Wednesday 5 October, 6:20pmSmall, Slow But Steady
Shô Miyake crafts a moving, one-of-a-kind sports film,
anchored by Yukino Kishii’s precise, subtle, unsentimental performance
as Deaf aspiring boxer Keiko.
Wednesday 5 October, 8:45pmPalm Trees and Power Lines
Winner of Best Director in this year’s Sundance US
Dramatic competition, Jamie Dack’s first feature is a subtle, unsettling
coming-of-age drama exploring grooming and consent.
Thursday 6 October, 8:30pmGod Said Give ’Em Drum Machines
Revisit the African-American origins of techno music
in Kristian R Hill’s fascinating, hugely enjoyable and often surprising
journey through the musical genre.
Friday 7 October, 6:30pm
The investigation into a series of unexplained deaths
hints to the supernatural, in this thrillingly unconventional police
Friday 7 October, 8:40pmSelf Portrait as a Coffee Pot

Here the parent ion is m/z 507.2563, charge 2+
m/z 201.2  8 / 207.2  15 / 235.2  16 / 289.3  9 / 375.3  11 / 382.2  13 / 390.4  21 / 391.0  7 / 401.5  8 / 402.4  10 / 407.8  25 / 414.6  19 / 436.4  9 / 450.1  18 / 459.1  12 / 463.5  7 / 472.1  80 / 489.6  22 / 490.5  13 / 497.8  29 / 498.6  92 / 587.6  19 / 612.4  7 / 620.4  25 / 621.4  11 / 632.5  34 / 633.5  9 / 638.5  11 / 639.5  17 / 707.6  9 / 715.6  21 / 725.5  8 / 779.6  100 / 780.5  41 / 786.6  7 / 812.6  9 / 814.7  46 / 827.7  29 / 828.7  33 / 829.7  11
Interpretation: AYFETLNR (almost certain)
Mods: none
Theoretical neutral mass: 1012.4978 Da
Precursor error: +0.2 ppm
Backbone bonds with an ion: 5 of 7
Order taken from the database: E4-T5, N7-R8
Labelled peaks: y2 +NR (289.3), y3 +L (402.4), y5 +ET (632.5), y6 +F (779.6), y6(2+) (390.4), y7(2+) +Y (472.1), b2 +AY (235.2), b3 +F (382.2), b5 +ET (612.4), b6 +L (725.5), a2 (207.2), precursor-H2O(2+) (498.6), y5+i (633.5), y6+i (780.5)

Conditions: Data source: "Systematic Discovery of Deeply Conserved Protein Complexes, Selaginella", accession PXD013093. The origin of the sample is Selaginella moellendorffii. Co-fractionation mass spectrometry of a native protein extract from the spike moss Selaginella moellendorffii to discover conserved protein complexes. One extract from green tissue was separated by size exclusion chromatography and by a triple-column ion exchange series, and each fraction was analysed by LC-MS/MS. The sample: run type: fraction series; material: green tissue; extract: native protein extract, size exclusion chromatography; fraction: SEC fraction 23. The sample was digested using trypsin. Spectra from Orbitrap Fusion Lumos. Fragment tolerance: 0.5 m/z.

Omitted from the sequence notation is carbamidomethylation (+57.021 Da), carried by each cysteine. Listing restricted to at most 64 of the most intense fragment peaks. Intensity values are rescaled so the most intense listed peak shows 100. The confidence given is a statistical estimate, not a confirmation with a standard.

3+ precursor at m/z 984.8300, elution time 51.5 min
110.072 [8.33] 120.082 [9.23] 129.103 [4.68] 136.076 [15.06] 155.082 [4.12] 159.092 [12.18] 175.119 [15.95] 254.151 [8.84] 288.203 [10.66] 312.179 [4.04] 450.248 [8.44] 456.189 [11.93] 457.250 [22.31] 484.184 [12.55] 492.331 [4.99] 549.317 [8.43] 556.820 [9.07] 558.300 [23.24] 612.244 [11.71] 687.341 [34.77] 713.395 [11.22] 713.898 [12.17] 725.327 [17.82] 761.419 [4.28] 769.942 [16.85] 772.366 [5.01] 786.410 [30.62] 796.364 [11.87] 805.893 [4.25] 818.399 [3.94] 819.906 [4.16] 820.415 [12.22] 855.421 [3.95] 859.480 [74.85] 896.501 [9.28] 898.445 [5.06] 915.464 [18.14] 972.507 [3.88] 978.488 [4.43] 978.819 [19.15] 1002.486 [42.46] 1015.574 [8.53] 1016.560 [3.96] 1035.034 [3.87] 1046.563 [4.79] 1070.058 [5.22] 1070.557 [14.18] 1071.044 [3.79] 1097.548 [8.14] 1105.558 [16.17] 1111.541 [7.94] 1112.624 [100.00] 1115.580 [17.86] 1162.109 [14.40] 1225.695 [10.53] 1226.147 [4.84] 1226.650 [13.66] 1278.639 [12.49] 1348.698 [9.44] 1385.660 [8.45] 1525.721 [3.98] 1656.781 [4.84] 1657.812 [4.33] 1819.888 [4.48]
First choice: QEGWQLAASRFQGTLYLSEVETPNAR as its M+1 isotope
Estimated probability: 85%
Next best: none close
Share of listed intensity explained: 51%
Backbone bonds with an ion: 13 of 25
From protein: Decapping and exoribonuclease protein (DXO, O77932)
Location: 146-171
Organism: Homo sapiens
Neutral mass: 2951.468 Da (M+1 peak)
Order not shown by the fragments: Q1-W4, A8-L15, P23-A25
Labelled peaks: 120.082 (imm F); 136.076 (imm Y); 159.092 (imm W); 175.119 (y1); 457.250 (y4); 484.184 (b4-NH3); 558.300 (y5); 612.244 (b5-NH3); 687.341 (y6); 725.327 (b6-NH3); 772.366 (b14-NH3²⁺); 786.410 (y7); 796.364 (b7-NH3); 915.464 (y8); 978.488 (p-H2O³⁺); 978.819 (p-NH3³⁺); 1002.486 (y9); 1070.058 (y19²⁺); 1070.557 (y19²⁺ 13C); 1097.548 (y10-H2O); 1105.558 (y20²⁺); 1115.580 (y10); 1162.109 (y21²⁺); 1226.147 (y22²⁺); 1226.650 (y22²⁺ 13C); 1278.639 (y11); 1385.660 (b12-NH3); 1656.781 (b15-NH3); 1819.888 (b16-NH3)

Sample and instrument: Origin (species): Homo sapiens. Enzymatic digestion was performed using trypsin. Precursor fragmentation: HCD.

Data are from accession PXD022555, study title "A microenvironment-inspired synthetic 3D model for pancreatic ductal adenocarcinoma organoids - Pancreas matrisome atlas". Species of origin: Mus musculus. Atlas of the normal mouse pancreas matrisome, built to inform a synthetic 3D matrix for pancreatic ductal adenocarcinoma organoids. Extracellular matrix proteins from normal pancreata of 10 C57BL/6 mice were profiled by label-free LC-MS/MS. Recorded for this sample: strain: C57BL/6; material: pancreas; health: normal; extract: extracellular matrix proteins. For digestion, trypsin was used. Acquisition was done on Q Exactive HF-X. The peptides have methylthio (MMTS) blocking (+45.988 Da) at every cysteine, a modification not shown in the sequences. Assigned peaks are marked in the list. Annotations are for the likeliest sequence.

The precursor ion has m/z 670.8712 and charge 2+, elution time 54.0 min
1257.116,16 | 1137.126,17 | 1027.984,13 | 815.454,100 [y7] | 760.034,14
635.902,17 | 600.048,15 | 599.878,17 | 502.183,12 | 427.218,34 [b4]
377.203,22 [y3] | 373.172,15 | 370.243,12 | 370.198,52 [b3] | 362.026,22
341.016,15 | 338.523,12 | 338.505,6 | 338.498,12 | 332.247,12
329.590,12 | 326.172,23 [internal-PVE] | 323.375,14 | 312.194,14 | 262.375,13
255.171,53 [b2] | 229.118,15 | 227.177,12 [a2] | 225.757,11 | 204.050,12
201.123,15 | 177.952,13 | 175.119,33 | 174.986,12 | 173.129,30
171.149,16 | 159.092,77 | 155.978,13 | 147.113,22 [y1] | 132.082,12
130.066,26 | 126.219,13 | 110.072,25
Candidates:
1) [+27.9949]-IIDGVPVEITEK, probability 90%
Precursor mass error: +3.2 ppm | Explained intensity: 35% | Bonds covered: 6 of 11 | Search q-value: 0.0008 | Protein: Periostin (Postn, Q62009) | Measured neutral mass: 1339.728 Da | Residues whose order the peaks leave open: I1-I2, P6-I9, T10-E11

Confined to his studio during lockdown, South African
artist William Kentridge channels his creative energies into a series of
short films that throw light on his artistic process.
Saturday 8 October, 12:30pm
A conservative family in Pakistan is torn apart when a
son falls in love with a transgender erotic dancer, in Saim Sadiq’s
riveting queer drama.
Saturday 8 October, 3:30pm
Geographies of Solitude
This sensitive and visually stunning documentary cleverly incorporates inspiration from the natural world as part of the filmmaking process.
Saturday 8 October, 6pm
Into The Ice
A wondrous, visually ravishing journey to the arctic presents an unsettling prediction for the future of our planet and a pointed call to action.
Saturday 8 October, 8:15pm
Anthropological attention to detail distinguishes this delicate tale of an elderly couple in rural Bolivia coming to terms with climate change and declining health.
Sunday 9 October, 1:20pm
Following three generations of women in the aftermath of Angola’s civil war, José Miguel Ribeiro’s striking animation grapples with the trauma and loss of conflict.
Sunday 9 October, 3:30pm
Sébastien Lifshitz pieces together the story of a pioneering transgender network in this inspiring and essential slice of queer history.